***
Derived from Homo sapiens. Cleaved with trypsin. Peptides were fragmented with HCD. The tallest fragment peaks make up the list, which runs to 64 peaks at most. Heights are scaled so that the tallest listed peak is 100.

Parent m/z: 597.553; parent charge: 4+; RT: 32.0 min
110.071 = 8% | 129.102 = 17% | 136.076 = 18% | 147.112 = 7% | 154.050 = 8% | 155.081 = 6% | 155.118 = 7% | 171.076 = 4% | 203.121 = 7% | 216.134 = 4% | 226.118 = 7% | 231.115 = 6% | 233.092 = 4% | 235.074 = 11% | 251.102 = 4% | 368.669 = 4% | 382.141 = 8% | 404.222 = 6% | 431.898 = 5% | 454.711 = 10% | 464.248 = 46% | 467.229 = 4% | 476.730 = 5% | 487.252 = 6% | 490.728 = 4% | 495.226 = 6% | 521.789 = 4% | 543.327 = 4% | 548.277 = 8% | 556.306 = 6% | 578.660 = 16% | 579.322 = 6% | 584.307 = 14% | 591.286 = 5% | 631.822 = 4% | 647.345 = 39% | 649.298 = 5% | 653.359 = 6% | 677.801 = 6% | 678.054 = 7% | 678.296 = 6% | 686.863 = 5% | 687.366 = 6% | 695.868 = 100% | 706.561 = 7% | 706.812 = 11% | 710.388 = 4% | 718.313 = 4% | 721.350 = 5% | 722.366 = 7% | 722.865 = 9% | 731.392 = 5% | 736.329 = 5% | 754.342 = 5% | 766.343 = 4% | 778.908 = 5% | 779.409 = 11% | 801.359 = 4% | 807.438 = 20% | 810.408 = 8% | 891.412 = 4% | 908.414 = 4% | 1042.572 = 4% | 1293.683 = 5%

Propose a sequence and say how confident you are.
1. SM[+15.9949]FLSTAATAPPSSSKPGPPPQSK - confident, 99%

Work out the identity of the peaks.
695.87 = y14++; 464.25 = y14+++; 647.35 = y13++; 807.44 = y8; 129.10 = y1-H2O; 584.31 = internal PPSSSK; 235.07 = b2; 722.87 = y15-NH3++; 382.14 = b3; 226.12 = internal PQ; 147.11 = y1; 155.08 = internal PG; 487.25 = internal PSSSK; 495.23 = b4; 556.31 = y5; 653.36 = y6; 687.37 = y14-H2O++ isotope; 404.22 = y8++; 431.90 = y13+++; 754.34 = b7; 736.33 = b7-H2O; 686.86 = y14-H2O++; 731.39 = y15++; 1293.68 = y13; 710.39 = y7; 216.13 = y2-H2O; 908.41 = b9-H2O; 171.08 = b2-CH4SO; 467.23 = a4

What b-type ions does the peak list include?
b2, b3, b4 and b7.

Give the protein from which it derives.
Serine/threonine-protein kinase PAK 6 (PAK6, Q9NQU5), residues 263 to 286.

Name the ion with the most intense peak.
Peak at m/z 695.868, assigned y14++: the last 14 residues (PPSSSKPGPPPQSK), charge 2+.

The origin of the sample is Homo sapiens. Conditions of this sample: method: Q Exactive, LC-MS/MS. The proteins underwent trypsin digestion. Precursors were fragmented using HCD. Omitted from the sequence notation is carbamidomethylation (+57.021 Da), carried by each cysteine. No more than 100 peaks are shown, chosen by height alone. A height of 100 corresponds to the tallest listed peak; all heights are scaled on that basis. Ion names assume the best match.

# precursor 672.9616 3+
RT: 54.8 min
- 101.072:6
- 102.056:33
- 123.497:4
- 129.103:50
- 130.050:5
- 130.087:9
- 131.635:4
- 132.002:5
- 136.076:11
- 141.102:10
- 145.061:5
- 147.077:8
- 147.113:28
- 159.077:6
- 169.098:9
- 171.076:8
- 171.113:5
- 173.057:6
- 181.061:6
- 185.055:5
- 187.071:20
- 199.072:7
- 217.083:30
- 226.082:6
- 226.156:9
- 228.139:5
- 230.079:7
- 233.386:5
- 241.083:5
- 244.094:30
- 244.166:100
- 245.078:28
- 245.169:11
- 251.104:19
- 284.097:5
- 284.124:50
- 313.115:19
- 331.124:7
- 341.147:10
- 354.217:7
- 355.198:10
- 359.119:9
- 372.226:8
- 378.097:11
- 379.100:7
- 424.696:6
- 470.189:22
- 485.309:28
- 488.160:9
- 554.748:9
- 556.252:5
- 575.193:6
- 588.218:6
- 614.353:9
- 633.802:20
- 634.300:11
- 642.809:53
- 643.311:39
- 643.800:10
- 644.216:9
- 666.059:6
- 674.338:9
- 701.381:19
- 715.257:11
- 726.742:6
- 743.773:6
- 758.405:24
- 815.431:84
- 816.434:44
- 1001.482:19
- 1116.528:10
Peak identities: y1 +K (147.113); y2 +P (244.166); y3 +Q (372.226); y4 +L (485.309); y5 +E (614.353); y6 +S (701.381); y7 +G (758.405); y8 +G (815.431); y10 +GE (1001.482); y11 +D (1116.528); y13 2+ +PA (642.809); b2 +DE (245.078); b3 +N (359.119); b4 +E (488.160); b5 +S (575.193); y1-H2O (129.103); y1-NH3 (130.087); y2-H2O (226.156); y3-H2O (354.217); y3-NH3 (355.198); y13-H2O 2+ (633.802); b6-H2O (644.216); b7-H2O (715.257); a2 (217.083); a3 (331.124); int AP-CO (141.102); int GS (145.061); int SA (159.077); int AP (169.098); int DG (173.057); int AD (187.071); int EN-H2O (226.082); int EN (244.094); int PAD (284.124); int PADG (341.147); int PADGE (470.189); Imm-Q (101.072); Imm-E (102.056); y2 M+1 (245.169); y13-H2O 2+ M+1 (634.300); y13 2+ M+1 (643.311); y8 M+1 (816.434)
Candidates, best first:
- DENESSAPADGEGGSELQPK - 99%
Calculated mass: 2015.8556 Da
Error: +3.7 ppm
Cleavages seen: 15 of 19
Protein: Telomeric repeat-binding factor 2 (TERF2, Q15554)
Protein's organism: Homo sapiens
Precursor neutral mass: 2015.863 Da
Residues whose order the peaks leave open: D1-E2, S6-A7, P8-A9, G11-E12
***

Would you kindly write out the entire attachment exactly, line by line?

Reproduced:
Derived from Homo sapiens. Cleaved with trypsin. Peptides were fragmented with HCD. The tallest fragment peaks make up the list, which runs to 64 peaks at most. Heights are scaled so that the tallest listed peak is 100.

Parent m/z: 597.553; parent charge: 4+; RT: 32.0 min
110.071 = 8% | 129.102 = 17% | 136.076 = 18% | 147.112 = 7% | 154.050 = 8% | 155.081 = 6% | 155.118 = 7% | 171.076 = 4% | 203.121 = 7% | 216.134 = 4% | 226.118 = 7% | 231.115 = 6% | 233.092 = 4% | 235.074 = 11% | 251.102 = 4% | 368.669 = 4% | 382.141 = 8% | 404.222 = 6% | 431.898 = 5% | 454.711 = 10% | 464.248 = 46% | 467.229 = 4% | 476.730 = 5% | 487.252 = 6% | 490.728 = 4% | 495.226 = 6% | 521.789 = 4% | 543.327 = 4% | 548.277 = 8% | 556.306 = 6% | 578.660 = 16% | 579.322 = 6% | 584.307 = 14% | 591.286 = 5% | 631.822 = 4% | 647.345 = 39% | 649.298 = 5% | 653.359 = 6% | 677.801 = 6% | 678.054 = 7% | 678.296 = 6% | 686.863 = 5% | 687.366 = 6% | 695.868 = 100% | 706.561 = 7% | 706.812 = 11% | 710.388 = 4% | 718.313 = 4% | 721.350 = 5% | 722.366 = 7% | 722.865 = 9% | 731.392 = 5% | 736.329 = 5% | 754.342 = 5% | 766.343 = 4% | 778.908 = 5% | 779.409 = 11% | 801.359 = 4% | 807.438 = 20% | 810.408 = 8% | 891.412 = 4% | 908.414 = 4% | 1042.572 = 4% | 1293.683 = 5%

Propose a sequence and say how confident you are.
1. SM[+15.9949]FLSTAATAPPSSSKPGPPPQSK - confident, 99%

Work out the identity of the peaks.
695.87 = y14++; 464.25 = y14+++; 647.35 = y13++; 807.44 = y8; 129.10 = y1-H2O; 584.31 = internal PPSSSK; 235.07 = b2; 722.87 = y15-NH3++; 382.14 = b3; 226.12 = internal PQ; 147.11 = y1; 155.08 = internal PG; 487.25 = internal PSSSK; 495.23 = b4; 556.31 = y5; 653.36 = y6; 687.37 = y14-H2O++ isotope; 404.22 = y8++; 431.90 = y13+++; 754.34 = b7; 736.33 = b7-H2O; 686.86 = y14-H2O++; 731.39 = y15++; 1293.68 = y13; 710.39 = y7; 216.13 = y2-H2O; 908.41 = b9-H2O; 171.08 = b2-CH4SO; 467.23 = a4

What b-type ions does the peak list include?
b2, b3, b4 and b7.

Give the protein from which it derives.
Serine/threonine-protein kinase PAK 6 (PAK6, Q9NQU5), residues 263 to 286.

Name the ion with the most intense peak.
Peak at m/z 695.868, assigned y14++: the last 14 residues (PPSSSKPGPPPQSK), charge 2+.

The origin of the sample is Homo sapiens. Conditions of this sample: method: Q Exactive, LC-MS/MS. The proteins underwent trypsin digestion. Precursors were fragmented using HCD. Omitted from the sequence notation is carbamidomethylation (+57.021 Da), carried by each cysteine. No more than 100 peaks are shown, chosen by height alone. A height of 100 corresponds to the tallest listed peak; all heights are scaled on that basis. Ion names assume the best match.

# precursor 672.9616 3+
RT: 54.8 min
- 101.072:6
- 102.056:33
- 123.497:4
- 129.103:50
- 130.050:5
- 130.087:9
- 131.635:4
- 132.002:5
- 136.076:11
- 141.102:10
- 145.061:5
- 147.077:8
- 147.113:28
- 159.077:6
- 169.098:9
- 171.076:8
- 171.113:5
- 173.057:6
- 181.061:6
- 185.055:5
- 187.071:20
- 199.072:7
- 217.083:30
- 226.082:6
- 226.156:9
- 228.139:5
- 230.079:7
- 233.386:5
- 241.083:5
- 244.094:30
- 244.166:100
- 245.078:28
- 245.169:11
- 251.104:19
- 284.097:5
- 284.124:50
- 313.115:19
- 331.124:7
- 341.147:10
- 354.217:7
- 355.198:10
- 359.119:9
- 372.226:8
- 378.097:11
- 379.100:7
- 424.696:6
- 470.189:22
- 485.309:28
- 488.160:9
- 554.748:9
- 556.252:5
- 575.193:6
- 588.218:6
- 614.353:9
- 633.802:20
- 634.300:11
- 642.809:53
- 643.311:39
- 643.800:10
- 644.216:9
- 666.059:6
- 674.338:9
- 701.381:19
- 715.257:11
- 726.742:6
- 743.773:6
- 758.405:24
- 815.431:84
- 816.434:44
- 1001.482:19
- 1116.528:10
Peak identities: y1 +K (147.113); y2 +P (244.166); y3 +Q (372.226); y4 +L (485.309); y5 +E (614.353); y6 +S (701.381); y7 +G (758.405); y8 +G (815.431); y10 +GE (1001.482); y11 +D (1116.528); y13 2+ +PA (642.809); b2 +DE (245.078); b3 +N (359.119); b4 +E (488.160); b5 +S (575.193); y1-H2O (129.103); y1-NH3 (130.087); y2-H2O (226.156); y3-H2O (354.217); y3-NH3 (355.198); y13-H2O 2+ (633.802); b6-H2O (644.216); b7-H2O (715.257); a2 (217.083); a3 (331.124); int AP-CO (141.102); int GS (145.061); int SA (159.077); int AP (169.098); int DG (173.057); int AD (187.071); int EN-H2O (226.082); int EN (244.094); int PAD (284.124); int PADG (341.147); int PADGE (470.189); Imm-Q (101.072); Imm-E (102.056); y2 M+1 (245.169); y13-H2O 2+ M+1 (634.300); y13 2+ M+1 (643.311); y8 M+1 (816.434)
Candidates, best first:
- DENESSAPADGEGGSELQPK - 99%
Calculated mass: 2015.8556 Da
Error: +3.7 ppm
Cleavages seen: 15 of 19
Protein: Telomeric repeat-binding factor 2 (TERF2, Q15554)
Protein's organism: Homo sapiens
Precursor neutral mass: 2015.863 Da
Residues whose order the peaks leave open: D1-E2, S6-A7, P8-A9, G11-E12